Auguste Rodin (1840-1917), the author of this succube figure, was a famous French sculptor. He was schooled traditionally, took a craftsman-like approach to his work, and desired academic recognition, although he was never accepted into Paris's foremost school of art. Sculpturally, Rodin possessed a unique ability to model a complex, turbulent, deeply pocketed surface in clay. Many of his most notable sculptures were roundly criticized during his lifetime. They clashed with figurative sculpture traditions, in which works were decorative, formulaic, or highly thematic. Rodin's most original work departed from traditional themes of mythology and allegory, modeled the human body with realism, and celebrated individual character and physicality.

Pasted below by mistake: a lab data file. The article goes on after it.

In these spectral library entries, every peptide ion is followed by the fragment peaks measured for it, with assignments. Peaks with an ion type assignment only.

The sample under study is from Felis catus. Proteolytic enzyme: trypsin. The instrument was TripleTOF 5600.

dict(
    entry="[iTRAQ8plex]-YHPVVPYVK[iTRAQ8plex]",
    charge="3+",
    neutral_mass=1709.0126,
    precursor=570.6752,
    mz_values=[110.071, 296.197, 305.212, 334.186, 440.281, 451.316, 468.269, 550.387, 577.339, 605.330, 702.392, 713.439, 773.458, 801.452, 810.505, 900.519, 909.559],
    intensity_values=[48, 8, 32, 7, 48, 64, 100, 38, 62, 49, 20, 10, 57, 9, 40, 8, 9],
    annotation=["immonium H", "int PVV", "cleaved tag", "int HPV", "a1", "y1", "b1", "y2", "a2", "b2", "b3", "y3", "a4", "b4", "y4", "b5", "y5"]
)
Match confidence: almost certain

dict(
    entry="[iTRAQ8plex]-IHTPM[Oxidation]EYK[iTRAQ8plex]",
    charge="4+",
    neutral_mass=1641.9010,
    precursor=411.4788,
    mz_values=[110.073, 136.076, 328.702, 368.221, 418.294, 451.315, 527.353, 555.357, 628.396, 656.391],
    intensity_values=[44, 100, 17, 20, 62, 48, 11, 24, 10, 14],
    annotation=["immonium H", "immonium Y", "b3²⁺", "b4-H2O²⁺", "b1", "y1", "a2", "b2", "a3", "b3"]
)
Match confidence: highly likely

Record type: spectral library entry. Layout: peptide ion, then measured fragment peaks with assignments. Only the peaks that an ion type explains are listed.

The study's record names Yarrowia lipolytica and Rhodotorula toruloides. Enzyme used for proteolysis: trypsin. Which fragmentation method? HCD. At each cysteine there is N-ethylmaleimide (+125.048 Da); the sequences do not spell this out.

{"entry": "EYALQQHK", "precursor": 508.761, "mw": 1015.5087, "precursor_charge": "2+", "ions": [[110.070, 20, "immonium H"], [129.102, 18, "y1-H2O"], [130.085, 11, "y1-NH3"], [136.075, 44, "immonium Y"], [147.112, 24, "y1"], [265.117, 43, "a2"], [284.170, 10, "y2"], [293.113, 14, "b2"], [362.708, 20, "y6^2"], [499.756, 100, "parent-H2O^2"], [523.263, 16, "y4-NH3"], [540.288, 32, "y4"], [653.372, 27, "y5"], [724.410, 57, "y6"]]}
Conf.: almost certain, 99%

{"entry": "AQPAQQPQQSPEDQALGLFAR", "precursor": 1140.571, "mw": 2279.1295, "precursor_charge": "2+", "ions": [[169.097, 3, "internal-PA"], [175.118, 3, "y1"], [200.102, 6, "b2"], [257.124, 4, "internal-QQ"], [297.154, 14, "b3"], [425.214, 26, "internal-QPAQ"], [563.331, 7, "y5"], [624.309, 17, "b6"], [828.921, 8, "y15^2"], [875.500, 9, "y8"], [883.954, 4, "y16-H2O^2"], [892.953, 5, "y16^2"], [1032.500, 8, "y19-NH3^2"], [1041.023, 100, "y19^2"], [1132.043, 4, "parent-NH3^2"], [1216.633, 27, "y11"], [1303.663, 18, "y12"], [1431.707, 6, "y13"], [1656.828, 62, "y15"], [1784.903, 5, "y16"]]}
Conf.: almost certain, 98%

This is a depiction of a succubus, who is a demon in female form, or supernatural entity in folklore, that appears in dreams and takes the form of a woman in order to seduce men.